But this endangered population faces several dangerous threats. Their food is very often contaminated with long-lived poisons (PCBs and PBDEs). Being dependant on a form of sonar called echolocation, they have suffered with the increased noise that accompanies increases is the size and number of vessels on Puget Sound. Their population is so tiny (fewer than 90 whales) and their reproductive rates are so slow that it takes them a long time to add to their population. And, perhaps most importantly, these giant marine mammals require a lot of food – and they aren’t getting enough.

The federal agency responsible for trying to recover these whales won’t say which problem is “primarily” responsible for their decline, but clearly these five-ton mammals cannot recover without enough food to eat. Insufficient prey leads not only to starvation, but to increased mortality from disease and increased susceptibility to toxins, increased calf mortality, and drastically lower reproductive rates.

Smoltinpipe2That’s where Columbia/Snake salmon come in.

Southern Residents feed primarily on chinook salmon. In fact, the government estimates that even at its current depleted population level, this population of fewer than 90 animals may require 1.75 million chinook each year.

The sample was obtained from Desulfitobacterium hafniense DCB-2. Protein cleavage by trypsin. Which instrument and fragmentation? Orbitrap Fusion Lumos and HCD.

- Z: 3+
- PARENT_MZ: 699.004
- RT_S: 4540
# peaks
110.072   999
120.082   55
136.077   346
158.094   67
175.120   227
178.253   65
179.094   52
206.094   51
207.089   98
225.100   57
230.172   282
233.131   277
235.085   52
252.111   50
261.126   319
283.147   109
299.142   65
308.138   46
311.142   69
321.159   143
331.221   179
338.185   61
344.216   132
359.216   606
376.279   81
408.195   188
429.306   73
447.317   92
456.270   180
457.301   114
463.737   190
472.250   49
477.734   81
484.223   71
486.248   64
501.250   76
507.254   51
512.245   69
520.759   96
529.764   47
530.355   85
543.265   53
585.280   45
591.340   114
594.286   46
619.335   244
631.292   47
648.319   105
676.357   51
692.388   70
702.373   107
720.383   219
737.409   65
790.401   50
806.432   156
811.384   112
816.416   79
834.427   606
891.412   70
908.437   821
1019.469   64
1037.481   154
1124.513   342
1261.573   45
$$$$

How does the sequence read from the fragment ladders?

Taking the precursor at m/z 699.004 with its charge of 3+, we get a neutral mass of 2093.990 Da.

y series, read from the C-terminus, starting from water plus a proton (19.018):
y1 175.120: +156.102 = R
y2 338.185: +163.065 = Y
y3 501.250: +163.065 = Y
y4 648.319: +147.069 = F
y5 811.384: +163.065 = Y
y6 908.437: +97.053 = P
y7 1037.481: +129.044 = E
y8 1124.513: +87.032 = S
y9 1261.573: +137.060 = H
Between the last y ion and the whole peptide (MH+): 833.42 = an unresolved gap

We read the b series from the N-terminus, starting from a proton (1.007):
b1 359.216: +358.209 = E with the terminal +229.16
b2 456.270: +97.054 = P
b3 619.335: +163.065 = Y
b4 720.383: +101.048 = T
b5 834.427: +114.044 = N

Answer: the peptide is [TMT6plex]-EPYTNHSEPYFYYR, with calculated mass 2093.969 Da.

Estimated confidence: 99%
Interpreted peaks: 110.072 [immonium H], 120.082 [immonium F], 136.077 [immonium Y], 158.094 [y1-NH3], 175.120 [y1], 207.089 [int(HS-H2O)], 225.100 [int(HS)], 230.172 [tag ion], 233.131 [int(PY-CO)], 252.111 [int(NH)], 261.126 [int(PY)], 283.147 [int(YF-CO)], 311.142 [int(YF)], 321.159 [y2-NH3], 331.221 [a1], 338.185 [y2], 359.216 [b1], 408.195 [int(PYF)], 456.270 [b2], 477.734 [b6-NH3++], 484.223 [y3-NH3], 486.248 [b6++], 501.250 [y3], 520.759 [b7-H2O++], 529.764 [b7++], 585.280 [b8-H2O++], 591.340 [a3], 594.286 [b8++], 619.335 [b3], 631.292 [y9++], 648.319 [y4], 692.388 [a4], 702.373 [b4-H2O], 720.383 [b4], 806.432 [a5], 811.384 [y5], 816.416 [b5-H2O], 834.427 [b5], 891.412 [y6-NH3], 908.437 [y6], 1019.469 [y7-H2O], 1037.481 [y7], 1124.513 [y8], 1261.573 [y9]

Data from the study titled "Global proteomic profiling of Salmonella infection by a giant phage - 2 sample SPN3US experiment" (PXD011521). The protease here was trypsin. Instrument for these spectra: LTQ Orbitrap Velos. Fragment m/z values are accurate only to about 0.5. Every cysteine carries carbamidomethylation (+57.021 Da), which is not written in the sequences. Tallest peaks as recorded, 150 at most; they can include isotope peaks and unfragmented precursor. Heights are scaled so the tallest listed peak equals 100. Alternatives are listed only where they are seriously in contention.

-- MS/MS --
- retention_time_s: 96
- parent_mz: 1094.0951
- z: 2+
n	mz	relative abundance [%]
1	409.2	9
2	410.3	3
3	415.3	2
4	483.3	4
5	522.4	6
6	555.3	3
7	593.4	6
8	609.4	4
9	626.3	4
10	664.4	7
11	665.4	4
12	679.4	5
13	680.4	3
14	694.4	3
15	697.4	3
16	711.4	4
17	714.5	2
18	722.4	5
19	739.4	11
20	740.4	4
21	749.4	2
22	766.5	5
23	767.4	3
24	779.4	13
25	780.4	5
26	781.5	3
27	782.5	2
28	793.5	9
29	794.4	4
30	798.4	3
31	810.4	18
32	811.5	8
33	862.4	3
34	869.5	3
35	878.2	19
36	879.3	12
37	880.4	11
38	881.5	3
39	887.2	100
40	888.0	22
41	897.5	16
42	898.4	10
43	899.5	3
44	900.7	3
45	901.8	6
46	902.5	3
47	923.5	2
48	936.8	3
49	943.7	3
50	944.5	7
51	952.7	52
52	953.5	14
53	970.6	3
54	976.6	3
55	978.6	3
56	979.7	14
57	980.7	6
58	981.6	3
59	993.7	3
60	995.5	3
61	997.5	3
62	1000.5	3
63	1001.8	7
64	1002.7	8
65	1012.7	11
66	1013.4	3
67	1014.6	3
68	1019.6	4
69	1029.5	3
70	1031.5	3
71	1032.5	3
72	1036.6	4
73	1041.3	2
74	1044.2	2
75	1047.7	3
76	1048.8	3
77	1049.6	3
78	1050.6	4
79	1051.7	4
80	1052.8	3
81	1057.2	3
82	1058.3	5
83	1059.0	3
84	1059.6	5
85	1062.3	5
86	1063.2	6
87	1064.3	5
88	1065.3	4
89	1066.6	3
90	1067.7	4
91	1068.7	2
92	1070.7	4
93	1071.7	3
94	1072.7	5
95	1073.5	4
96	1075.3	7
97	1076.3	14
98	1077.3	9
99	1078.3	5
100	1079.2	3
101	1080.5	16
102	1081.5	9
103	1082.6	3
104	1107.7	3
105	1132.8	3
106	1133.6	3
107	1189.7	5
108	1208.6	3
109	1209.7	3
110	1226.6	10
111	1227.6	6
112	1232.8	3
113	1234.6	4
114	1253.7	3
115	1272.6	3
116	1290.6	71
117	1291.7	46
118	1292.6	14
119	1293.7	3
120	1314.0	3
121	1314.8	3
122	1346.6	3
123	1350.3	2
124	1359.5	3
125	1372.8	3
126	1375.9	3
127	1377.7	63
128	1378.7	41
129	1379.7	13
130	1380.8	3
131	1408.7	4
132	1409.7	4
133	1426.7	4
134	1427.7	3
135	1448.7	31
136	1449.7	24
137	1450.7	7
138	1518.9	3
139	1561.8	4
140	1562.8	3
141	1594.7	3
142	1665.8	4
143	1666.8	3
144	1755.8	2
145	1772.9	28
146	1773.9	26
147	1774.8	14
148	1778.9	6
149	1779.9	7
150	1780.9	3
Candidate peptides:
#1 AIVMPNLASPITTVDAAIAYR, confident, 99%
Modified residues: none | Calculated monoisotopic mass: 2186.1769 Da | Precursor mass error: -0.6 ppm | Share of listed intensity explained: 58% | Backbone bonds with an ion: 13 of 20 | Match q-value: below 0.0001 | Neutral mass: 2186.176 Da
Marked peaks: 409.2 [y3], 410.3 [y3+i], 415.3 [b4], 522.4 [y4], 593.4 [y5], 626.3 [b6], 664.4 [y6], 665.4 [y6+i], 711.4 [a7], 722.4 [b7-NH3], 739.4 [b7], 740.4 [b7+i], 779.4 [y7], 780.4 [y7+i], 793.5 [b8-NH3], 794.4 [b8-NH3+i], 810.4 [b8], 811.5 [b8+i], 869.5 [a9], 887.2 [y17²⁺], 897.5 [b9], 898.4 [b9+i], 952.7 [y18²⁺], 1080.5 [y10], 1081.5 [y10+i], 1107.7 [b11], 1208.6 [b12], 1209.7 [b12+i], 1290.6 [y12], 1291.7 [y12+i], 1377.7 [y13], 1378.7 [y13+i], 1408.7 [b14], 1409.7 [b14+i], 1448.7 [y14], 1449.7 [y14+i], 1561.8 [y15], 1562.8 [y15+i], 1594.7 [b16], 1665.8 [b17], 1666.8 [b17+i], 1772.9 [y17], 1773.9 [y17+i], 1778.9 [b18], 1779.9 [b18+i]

When the Southern Resident orcas are in the San Juan Islands off the northwest coast of Washington, they feed overwhelmingly on salmon from Canada’s Fraser River. But when they leave this area and head into the Pacific each winter, they must rely on chinook salmon from the other major salmon rivers – the Sacramento, the Klamath, and the Columbia. None of them is a shadow of what it used to be.

At the turn of the last century, up to 30 million salmon returned to the Columbia-Snake River Basin, making it the most productive salmon-producing river system in the world. But today, only than one percent of that historic number returns to spawn. Chinook (like other salmon populations) have plummeted, due largely to dam construction and habitat degradation on the Columbia and its largest tributary, the Snake, which have wiped out entire runs and severely limited the food supply of Puget Sound orcas. All species of chinook salmon on the Columbia- Snake are either listed as endangered or already extinct. This has proved devastating for the salmon, the fishermen, and now the killer whales.

Restoring Orcas’ Food